Certain works blur  the boundaries between opera and oratorio, particularly when freighted with echoes of Wagner and Strauss.

Elgar never completed an opera but his Gerontius is powerfully operatic in its dramatic timing and establishment of atmosphere, particularly as performed this evening by the City of Birmingham Symphony Orchestra with the Brighton Festival Chorus.

The Prelude Overture, a rolling stream of melodic ideas punctuated by climactic crescendi, demonstrated the cohesion and control of the orchestra to perfection.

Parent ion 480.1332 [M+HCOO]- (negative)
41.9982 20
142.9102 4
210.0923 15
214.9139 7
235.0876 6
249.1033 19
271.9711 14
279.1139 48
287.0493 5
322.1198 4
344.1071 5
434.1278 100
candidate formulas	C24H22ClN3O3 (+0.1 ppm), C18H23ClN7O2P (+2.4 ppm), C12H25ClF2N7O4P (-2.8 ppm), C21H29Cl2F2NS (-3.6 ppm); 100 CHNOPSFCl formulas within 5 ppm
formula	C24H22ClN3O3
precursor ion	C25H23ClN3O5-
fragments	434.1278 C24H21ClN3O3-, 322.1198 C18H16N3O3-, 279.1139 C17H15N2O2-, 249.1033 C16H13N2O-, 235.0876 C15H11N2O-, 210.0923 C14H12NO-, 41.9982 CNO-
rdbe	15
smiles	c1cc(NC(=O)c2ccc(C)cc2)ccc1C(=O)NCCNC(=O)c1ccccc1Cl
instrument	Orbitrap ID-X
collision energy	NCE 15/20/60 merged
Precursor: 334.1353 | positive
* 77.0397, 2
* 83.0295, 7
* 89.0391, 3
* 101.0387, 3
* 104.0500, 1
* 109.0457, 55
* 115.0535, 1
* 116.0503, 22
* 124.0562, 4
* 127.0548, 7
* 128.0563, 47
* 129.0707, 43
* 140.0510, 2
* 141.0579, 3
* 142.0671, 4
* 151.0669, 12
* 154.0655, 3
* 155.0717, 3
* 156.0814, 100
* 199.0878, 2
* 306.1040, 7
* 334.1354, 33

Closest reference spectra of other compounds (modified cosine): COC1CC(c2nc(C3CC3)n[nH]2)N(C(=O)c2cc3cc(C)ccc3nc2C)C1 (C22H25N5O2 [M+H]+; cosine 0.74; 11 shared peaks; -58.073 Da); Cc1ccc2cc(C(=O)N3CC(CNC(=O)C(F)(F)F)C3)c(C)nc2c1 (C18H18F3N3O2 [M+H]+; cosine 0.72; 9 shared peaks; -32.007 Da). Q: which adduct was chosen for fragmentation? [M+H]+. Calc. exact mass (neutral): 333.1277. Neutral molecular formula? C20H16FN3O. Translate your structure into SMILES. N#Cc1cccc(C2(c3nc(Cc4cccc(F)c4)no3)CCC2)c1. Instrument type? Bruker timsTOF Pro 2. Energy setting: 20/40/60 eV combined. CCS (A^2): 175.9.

Conductor Edward Gardner, of operatic background, seemed connected to every musician and every chorister on stage. He led tenor Robert Murray as Gerontius, an old man on point of death, to putting every ounce of feeling into an emotionally charged performance of stunning intensity.   

The majestic basso of Matthew Rose, priest and angel of the agony, sternly upheld a moral authority in  contrast to the subtle shading of mezzo angel Alice Coote who has the last word in gentle compassion. 

The Festival Chorus under James Morgan, singing without scores, managed huge sounds and whispered echoes with consummate skill. England may not think itself a Christian country, but the packed and rapturous audience in the Dome were responding to something spiritual beyond mortal understanding